Last year, here on Nintendo Insider, I gave my thoughts on the Nintendo 3DS and looked at what it had achieved in its first year.
Now, two years since its original European release, I felt it would be interesting to take another look at the handheld and its achievements during its second year.
After a slow and disappointing start, the 3DS picked up pace substantially. There was a new addition to Nintendo’s handheld line-up, the 3DS XL, which offered fans a larger alternative to their 3D gaming.
Combined with regular 3DS systems, there have now been almost eight million 3DS systems sold in Europe since the console launched, and impressively, almost thirty million systems worldwide. Global sales have been helped by the success of Animal Crossing: New Leaf in Japan, as well as Fire Emblem: Awakening in the US, with the system now being available in a variety of different colours, making your choice of 3DS as personal and as individual as you.
It’s fair to say that the 3DS didn’t have a great deal of notable titles to start, but in my opinion, quality first party releases have been much more common in year two. There has been a steady stream of big titles like Kid Icarus: Uprising, New Super Mario Bros. 2, New Style Boutique and Paper Mario: Sticker Star for owners to enjoy. There was also plenty of third-party support from Kingdom Hearts 3D: Dream Drop Distance, Heroes of Ruin, Castlevania: Lords of Shadow – Mirror of Fate and most recently, Monster Hunter 3 Ultimate.
I’m pleased to say that the Nintendo eShop has grown and matured, offering a broader number of titles, demos and an improved layout. Furthermore, the digital store has played host to some great sales, encouraging users to purchase their games digitally. I feel this is a positive step in the right direction for Nintendo, and I hope that they continue these sales and offer a realistic and affordable price for their games.
Nintendo have continued to support the software which is built into their system by releasing a sequel to Streetpass Quest, which could be unlocked after completing the original game. There were more enemies, alternative paths to take and more hats to collect.
Nintendo also added additional puzzles to Puzzle Swap, with the addition of pink puzzle pieces that could only be obtained through passing other 3DS systems, encouraging the use of the feature. I’ve personally found this to be more achievable by attending some of the bigger gaming events that I was lucky enough to attend this year, where attendees brought their 3DS with them. However I do feel that it’s a disadvantage to owners who live in small rural areas, who may not have that luxury.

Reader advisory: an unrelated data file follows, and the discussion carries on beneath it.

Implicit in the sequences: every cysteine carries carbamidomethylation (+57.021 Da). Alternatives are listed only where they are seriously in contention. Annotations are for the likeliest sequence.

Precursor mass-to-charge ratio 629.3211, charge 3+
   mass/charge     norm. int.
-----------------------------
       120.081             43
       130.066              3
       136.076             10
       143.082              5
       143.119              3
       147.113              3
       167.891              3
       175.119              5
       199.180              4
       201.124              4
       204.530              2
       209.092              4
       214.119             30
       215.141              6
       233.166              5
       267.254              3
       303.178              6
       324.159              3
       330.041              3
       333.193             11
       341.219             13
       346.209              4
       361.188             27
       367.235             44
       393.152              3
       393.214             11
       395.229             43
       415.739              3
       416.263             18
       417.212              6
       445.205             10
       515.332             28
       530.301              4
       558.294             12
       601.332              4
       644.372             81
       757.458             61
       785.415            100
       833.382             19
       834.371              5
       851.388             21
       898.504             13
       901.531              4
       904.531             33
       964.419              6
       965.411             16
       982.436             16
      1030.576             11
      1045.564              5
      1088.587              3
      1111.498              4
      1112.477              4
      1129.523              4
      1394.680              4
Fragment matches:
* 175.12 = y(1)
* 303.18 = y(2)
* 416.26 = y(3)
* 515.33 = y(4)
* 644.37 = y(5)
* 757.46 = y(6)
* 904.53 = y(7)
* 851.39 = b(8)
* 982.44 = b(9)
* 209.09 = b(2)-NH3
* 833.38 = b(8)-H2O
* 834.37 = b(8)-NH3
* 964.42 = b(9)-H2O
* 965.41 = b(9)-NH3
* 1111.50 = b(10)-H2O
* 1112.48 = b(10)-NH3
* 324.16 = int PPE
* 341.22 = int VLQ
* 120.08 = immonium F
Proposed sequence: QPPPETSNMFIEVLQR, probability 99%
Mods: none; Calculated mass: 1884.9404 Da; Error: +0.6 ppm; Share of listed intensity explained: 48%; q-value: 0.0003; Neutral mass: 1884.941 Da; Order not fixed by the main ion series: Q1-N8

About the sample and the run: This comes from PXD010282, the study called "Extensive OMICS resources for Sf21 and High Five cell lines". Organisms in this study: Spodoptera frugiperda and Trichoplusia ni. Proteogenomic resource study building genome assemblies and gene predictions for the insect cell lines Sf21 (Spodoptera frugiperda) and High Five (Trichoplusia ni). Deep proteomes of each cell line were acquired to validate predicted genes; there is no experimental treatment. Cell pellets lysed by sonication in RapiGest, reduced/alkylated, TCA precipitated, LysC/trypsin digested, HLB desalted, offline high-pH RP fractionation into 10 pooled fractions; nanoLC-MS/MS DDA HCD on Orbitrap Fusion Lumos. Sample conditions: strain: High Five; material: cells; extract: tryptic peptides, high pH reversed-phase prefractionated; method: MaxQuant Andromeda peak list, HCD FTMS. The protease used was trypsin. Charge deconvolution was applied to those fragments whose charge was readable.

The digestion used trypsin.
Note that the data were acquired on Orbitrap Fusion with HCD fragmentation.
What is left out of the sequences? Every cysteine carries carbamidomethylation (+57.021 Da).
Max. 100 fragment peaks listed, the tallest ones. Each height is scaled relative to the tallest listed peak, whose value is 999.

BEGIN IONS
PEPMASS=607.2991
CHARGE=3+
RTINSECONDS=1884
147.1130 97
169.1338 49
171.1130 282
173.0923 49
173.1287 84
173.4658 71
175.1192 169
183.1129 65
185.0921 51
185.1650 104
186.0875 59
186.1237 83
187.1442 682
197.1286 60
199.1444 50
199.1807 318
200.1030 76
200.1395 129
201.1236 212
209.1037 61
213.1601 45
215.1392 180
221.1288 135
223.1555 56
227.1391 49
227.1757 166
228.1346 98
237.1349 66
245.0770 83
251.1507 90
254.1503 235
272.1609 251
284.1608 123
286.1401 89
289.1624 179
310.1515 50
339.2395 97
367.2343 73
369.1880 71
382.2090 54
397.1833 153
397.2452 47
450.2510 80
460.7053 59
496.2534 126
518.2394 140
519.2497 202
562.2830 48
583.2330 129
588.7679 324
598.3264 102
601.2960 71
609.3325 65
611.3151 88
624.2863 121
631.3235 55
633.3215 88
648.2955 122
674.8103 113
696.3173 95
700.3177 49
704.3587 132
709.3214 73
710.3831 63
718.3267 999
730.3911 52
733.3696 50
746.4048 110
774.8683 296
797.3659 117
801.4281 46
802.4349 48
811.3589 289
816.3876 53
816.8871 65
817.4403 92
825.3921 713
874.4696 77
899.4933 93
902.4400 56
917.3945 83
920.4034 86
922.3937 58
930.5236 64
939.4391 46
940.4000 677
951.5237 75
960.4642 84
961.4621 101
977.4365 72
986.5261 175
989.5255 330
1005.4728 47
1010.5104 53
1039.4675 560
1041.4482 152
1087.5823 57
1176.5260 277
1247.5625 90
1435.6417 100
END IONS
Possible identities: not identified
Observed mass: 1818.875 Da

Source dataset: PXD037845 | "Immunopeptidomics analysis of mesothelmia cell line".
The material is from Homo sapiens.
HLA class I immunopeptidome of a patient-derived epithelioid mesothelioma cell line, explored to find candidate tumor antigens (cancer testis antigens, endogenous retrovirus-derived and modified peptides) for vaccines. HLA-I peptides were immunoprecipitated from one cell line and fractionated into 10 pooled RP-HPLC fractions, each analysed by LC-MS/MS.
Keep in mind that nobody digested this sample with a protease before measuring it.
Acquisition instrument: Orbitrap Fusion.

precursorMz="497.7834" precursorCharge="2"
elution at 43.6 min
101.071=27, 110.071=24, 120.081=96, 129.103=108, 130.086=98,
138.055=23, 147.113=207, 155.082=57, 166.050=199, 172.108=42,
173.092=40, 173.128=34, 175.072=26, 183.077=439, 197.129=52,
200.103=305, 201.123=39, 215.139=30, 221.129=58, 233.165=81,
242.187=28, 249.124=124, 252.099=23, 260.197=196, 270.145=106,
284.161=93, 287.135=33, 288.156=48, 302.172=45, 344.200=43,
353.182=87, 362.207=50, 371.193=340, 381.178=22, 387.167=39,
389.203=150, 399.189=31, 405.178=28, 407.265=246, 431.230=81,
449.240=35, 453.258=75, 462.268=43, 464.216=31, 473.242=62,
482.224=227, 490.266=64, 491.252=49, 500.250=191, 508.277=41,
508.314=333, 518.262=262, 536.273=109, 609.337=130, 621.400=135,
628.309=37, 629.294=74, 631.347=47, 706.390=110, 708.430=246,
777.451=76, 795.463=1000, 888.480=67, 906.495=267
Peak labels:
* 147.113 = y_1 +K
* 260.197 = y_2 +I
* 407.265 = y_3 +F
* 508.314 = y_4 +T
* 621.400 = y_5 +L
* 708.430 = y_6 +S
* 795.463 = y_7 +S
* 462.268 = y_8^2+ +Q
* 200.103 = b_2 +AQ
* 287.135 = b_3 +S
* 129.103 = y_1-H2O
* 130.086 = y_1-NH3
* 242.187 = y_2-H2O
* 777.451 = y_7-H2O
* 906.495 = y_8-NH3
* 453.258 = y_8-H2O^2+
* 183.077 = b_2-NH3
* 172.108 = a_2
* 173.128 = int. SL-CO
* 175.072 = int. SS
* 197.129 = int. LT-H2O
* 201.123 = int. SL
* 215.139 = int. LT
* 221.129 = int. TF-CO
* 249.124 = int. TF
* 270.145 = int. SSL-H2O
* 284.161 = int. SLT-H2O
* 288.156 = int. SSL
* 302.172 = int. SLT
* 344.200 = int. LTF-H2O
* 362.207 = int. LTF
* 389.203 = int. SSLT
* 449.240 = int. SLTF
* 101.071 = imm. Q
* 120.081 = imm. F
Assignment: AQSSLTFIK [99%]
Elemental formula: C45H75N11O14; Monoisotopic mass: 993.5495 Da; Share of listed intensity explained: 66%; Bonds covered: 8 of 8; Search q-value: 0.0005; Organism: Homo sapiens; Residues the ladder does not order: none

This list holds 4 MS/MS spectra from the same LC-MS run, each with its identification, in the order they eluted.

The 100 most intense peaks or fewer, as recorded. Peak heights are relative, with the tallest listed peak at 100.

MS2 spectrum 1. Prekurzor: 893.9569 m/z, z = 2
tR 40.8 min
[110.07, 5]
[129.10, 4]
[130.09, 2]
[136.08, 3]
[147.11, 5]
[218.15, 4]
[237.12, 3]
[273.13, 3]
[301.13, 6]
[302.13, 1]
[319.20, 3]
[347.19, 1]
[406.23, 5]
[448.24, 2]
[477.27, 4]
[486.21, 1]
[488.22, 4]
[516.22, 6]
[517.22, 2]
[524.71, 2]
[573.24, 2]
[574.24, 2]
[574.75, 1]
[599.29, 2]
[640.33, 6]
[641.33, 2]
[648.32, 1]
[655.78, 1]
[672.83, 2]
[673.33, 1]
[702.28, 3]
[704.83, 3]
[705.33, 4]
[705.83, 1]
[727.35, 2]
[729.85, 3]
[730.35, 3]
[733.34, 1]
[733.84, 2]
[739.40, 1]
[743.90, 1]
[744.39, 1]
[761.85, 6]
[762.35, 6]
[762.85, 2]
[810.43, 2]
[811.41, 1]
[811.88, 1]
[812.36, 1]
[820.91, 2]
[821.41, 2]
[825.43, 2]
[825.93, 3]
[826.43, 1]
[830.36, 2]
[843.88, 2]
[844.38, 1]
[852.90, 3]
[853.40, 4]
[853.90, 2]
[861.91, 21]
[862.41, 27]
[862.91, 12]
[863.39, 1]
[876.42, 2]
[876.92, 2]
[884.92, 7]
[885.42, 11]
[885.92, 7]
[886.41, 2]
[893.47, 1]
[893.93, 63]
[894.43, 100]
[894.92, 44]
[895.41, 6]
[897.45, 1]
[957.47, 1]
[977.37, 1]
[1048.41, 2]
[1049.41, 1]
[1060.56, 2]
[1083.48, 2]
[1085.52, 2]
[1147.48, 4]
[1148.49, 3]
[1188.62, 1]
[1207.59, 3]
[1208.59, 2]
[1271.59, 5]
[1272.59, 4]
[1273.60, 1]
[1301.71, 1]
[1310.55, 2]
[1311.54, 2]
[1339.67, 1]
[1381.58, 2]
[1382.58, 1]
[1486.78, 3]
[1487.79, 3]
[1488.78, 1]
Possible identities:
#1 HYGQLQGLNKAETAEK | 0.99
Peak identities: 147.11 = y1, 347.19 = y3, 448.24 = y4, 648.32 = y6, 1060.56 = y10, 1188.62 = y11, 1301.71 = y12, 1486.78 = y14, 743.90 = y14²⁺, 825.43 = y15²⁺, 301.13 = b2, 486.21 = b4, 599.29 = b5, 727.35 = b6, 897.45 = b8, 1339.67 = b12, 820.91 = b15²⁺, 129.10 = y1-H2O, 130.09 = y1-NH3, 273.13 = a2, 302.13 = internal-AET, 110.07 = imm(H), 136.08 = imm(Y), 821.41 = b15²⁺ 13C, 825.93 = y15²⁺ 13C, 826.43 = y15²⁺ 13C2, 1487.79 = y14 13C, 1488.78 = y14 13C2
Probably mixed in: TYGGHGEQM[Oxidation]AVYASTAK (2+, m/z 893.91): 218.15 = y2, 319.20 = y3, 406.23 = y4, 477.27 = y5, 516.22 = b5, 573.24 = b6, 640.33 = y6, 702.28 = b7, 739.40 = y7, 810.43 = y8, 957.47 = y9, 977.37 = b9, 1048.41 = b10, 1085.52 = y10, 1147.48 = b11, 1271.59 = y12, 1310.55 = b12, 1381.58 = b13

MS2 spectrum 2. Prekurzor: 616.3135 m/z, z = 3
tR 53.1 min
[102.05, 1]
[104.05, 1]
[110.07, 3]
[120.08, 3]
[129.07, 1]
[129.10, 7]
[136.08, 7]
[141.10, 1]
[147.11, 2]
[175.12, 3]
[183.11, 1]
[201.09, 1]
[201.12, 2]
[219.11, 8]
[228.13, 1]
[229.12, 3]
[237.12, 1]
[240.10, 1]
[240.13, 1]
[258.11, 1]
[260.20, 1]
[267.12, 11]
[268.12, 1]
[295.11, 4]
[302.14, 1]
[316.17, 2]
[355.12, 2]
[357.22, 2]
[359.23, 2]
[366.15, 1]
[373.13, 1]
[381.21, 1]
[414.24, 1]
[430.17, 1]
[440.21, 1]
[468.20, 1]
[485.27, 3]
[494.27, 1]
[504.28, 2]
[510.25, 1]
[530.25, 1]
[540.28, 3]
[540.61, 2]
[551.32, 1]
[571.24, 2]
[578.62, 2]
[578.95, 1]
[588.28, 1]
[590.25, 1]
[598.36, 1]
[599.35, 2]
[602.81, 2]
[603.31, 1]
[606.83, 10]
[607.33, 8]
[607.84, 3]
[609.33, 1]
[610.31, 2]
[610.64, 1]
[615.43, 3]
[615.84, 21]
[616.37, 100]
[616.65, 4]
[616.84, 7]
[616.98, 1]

The future of 3DS looks set to be even better, with lots of big releases just on the horizon. Both Animal Crossing: New Leaf and Fire Emblem: Awakening have been released in other regions for some time now, those titles will be here within the second quarter of 2013, along with Donkey Kong Country Returns 3D. Beyond that, we have new Mario Golf, Mario and Donkey Kong and a new addition to the Mario & Luigi series.
The most notable title for many seems to be the sixth generation of Pokémon games, Pokémon X and Pokémon Y, which will release globally in October.
Personally, Animal Crossing: New Leaf is my most anticipated title, one that I have wanted to see for some time. It has sold almost three million copies in Japan, increasing sales of the 3DS massively in that region. I am confident that it will do the same in the west.
Finally, one of the biggest changes coming to the 3DS in the near future will be Miiverse, which has already been a big hit on the Wii U, allowing us to post updates and comments about our games as we play.
I have already expressed in a previous article just how much I love Miiverse on Wii U, and if the 3DS version of the service is anything like that, then the 3DS has an interesting future.
Happy Birthday Nintendo 3DS! Here’s to your third year…
Darren Kerwin+ Darren is a 26-year old gamer from the United Kingdom, who has a strong interest in video games, writing, socialising and Parsnips. He runs a Metroid fan website called Shinesparkers, which he describes as being his main gaming obsession. He's also written and contributed to several websites and publications. You'll often find him on Twitter talking about random stuff - just smile, nod your head politely, then move on..